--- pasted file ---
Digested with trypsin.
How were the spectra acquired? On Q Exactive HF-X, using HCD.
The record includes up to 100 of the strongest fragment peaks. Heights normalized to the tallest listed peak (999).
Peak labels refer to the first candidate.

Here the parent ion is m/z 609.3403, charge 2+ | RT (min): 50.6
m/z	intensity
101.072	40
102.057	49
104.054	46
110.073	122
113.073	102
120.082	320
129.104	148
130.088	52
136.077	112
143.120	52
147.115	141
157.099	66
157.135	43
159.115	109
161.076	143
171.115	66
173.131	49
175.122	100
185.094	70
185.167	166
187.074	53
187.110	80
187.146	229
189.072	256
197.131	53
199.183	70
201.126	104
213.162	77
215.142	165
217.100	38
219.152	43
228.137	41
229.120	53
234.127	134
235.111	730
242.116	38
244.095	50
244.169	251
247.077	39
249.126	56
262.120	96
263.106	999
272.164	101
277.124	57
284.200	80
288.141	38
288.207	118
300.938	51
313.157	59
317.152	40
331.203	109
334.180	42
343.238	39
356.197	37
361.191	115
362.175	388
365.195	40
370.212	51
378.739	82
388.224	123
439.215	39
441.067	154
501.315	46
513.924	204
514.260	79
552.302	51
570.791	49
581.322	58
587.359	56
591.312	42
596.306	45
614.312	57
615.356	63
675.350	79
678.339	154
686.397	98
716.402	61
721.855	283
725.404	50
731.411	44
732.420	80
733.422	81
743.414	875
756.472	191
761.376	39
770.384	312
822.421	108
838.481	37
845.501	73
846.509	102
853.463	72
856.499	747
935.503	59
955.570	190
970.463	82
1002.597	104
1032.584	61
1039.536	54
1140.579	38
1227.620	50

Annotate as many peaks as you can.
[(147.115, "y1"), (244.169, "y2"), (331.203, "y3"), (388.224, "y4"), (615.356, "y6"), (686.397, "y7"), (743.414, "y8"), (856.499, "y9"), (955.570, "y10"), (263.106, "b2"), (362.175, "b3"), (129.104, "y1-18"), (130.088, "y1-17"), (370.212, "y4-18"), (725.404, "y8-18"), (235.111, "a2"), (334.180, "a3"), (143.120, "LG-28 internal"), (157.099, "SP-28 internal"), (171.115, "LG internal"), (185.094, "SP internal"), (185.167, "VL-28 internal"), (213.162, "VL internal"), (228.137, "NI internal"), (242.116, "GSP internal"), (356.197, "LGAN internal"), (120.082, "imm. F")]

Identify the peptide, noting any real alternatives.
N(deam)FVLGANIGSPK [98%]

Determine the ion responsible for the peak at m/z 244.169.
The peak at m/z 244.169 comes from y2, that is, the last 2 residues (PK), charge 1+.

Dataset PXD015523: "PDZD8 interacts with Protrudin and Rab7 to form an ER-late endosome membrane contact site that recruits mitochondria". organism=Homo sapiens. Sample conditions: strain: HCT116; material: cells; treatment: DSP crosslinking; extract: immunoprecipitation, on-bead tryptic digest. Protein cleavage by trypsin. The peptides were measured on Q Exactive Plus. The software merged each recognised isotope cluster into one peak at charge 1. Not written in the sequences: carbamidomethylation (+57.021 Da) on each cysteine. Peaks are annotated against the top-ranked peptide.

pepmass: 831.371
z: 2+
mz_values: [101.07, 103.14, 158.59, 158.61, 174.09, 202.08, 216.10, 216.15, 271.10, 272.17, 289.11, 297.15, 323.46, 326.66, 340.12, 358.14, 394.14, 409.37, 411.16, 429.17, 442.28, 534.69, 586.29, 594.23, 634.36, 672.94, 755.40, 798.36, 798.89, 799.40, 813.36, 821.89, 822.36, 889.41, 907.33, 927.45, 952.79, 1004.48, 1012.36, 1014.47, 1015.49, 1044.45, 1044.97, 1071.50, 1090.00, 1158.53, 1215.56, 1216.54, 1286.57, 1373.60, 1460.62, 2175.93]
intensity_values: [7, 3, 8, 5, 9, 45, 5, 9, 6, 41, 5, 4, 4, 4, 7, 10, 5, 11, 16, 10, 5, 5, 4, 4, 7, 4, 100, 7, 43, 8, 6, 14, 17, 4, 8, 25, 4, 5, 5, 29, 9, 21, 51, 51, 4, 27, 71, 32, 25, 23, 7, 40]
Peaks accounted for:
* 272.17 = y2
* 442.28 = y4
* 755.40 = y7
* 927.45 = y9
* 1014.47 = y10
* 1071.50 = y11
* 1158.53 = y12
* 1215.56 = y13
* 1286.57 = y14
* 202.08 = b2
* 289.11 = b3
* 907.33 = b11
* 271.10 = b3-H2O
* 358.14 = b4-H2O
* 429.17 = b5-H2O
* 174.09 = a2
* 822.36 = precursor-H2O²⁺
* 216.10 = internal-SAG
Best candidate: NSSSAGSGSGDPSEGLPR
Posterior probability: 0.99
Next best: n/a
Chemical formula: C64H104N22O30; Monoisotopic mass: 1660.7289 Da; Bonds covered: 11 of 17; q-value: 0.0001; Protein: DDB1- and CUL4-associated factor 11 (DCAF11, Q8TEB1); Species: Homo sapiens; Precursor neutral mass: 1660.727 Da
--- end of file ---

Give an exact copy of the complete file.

Digested with trypsin.
How were the spectra acquired? On Q Exactive HF-X, using HCD.
The record includes up to 100 of the strongest fragment peaks. Heights normalized to the tallest listed peak (999).
Peak labels refer to the first candidate.

Here the parent ion is m/z 609.3403, charge 2+ | RT (min): 50.6
m/z	intensity
101.072	40
102.057	49
104.054	46
110.073	122
113.073	102
120.082	320
129.104	148
130.088	52
136.077	112
143.120	52
147.115	141
157.099	66
157.135	43
159.115	109
161.076	143
171.115	66
173.131	49
175.122	100
185.094	70
185.167	166
187.074	53
187.110	80
187.146	229
189.072	256
197.131	53
199.183	70
201.126	104
213.162	77
215.142	165
217.100	38
219.152	43
228.137	41
229.120	53
234.127	134
235.111	730
242.116	38
244.095	50
244.169	251
247.077	39
249.126	56
262.120	96
263.106	999
272.164	101
277.124	57
284.200	80
288.141	38
288.207	118
300.938	51
313.157	59
317.152	40
331.203	109
334.180	42
343.238	39
356.197	37
361.191	115
362.175	388
365.195	40
370.212	51
378.739	82
388.224	123
439.215	39
441.067	154
501.315	46
513.924	204
514.260	79
552.302	51
570.791	49
581.322	58
587.359	56
591.312	42
596.306	45
614.312	57
615.356	63
675.350	79
678.339	154
686.397	98
716.402	61
721.855	283
725.404	50
731.411	44
732.420	80
733.422	81
743.414	875
756.472	191
761.376	39
770.384	312
822.421	108
838.481	37
845.501	73
846.509	102
853.463	72
856.499	747
935.503	59
955.570	190
970.463	82
1002.597	104
1032.584	61
1039.536	54
1140.579	38
1227.620	50

Annotate as many peaks as you can.
[(147.115, "y1"), (244.169, "y2"), (331.203, "y3"), (388.224, "y4"), (615.356, "y6"), (686.397, "y7"), (743.414, "y8"), (856.499, "y9"), (955.570, "y10"), (263.106, "b2"), (362.175, "b3"), (129.104, "y1-18"), (130.088, "y1-17"), (370.212, "y4-18"), (725.404, "y8-18"), (235.111, "a2"), (334.180, "a3"), (143.120, "LG-28 internal"), (157.099, "SP-28 internal"), (171.115, "LG internal"), (185.094, "SP internal"), (185.167, "VL-28 internal"), (213.162, "VL internal"), (228.137, "NI internal"), (242.116, "GSP internal"), (356.197, "LGAN internal"), (120.082, "imm. F")]

Identify the peptide, noting any real alternatives.
N(deam)FVLGANIGSPK [98%]

Determine the ion responsible for the peak at m/z 244.169.
The peak at m/z 244.169 comes from y2, that is, the last 2 residues (PK), charge 1+.

Dataset PXD015523: "PDZD8 interacts with Protrudin and Rab7 to form an ER-late endosome membrane contact site that recruits mitochondria". organism=Homo sapiens. Sample conditions: strain: HCT116; material: cells; treatment: DSP crosslinking; extract: immunoprecipitation, on-bead tryptic digest. Protein cleavage by trypsin. The peptides were measured on Q Exactive Plus. The software merged each recognised isotope cluster into one peak at charge 1. Not written in the sequences: carbamidomethylation (+57.021 Da) on each cysteine. Peaks are annotated against the top-ranked peptide.

pepmass: 831.371
z: 2+
mz_values: [101.07, 103.14, 158.59, 158.61, 174.09, 202.08, 216.10, 216.15, 271.10, 272.17, 289.11, 297.15, 323.46, 326.66, 340.12, 358.14, 394.14, 409.37, 411.16, 429.17, 442.28, 534.69, 586.29, 594.23, 634.36, 672.94, 755.40, 798.36, 798.89, 799.40, 813.36, 821.89, 822.36, 889.41, 907.33, 927.45, 952.79, 1004.48, 1012.36, 1014.47, 1015.49, 1044.45, 1044.97, 1071.50, 1090.00, 1158.53, 1215.56, 1216.54, 1286.57, 1373.60, 1460.62, 2175.93]
intensity_values: [7, 3, 8, 5, 9, 45, 5, 9, 6, 41, 5, 4, 4, 4, 7, 10, 5, 11, 16, 10, 5, 5, 4, 4, 7, 4, 100, 7, 43, 8, 6, 14, 17, 4, 8, 25, 4, 5, 5, 29, 9, 21, 51, 51, 4, 27, 71, 32, 25, 23, 7, 40]
Peaks accounted for:
* 272.17 = y2
* 442.28 = y4
* 755.40 = y7
* 927.45 = y9
* 1014.47 = y10
* 1071.50 = y11
* 1158.53 = y12
* 1215.56 = y13
* 1286.57 = y14
* 202.08 = b2
* 289.11 = b3
* 907.33 = b11
* 271.10 = b3-H2O
* 358.14 = b4-H2O
* 429.17 = b5-H2O
* 174.09 = a2
* 822.36 = precursor-H2O²⁺
* 216.10 = internal-SAG
Best candidate: NSSSAGSGSGDPSEGLPR
Posterior probability: 0.99
Next best: n/a
Chemical formula: C64H104N22O30; Monoisotopic mass: 1660.7289 Da; Bonds covered: 11 of 17; q-value: 0.0001; Protein: DDB1- and CUL4-associated factor 11 (DCAF11, Q8TEB1); Species: Homo sapiens; Precursor neutral mass: 1660.727 Da